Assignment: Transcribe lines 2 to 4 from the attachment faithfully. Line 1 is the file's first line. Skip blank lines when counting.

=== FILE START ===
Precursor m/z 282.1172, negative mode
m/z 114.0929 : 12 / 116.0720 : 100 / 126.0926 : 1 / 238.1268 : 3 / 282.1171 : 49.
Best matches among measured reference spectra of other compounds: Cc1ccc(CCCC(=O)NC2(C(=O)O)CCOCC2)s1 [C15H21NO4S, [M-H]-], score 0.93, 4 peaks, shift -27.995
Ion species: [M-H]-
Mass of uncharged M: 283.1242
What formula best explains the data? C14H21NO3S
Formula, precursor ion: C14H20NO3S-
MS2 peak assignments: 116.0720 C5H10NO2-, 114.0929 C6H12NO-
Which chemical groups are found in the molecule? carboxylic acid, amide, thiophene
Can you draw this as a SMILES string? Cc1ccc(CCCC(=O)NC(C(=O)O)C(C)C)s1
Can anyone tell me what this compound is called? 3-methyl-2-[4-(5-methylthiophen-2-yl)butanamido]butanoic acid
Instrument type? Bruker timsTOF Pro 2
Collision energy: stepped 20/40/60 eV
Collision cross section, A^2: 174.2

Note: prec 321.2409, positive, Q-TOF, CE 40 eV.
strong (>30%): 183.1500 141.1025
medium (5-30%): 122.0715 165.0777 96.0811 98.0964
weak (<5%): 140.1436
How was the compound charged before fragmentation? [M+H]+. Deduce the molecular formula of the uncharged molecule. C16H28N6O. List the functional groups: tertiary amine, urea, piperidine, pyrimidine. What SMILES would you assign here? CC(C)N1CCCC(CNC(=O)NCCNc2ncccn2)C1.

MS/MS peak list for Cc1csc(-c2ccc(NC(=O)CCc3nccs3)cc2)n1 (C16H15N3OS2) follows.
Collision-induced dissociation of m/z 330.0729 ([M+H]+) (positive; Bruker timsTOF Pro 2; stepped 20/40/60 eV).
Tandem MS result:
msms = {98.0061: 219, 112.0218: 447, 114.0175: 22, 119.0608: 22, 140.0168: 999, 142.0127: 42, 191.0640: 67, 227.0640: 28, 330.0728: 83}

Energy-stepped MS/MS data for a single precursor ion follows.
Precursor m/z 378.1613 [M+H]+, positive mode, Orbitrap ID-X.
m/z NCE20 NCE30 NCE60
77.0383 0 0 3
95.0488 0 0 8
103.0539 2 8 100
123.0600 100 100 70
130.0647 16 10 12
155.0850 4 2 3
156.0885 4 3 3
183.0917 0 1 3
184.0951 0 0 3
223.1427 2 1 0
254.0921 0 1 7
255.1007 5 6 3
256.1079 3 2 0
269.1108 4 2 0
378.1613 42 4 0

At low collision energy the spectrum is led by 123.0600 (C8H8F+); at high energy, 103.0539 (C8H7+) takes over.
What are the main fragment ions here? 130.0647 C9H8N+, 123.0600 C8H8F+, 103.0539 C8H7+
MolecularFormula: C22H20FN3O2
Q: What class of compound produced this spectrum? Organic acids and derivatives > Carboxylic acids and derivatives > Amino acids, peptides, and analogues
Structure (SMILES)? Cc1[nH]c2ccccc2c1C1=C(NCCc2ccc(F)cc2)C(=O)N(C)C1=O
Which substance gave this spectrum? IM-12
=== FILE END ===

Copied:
m/z 114.0929 : 12 / 116.0720 : 100 / 126.0926 : 1 / 238.1268 : 3 / 282.1171 : 49.
Best matches among measured reference spectra of other compounds: Cc1ccc(CCCC(=O)NC2(C(=O)O)CCOCC2)s1 [C15H21NO4S, [M-H]-], score 0.93, 4 peaks, shift -27.995
Ion species: [M-H]-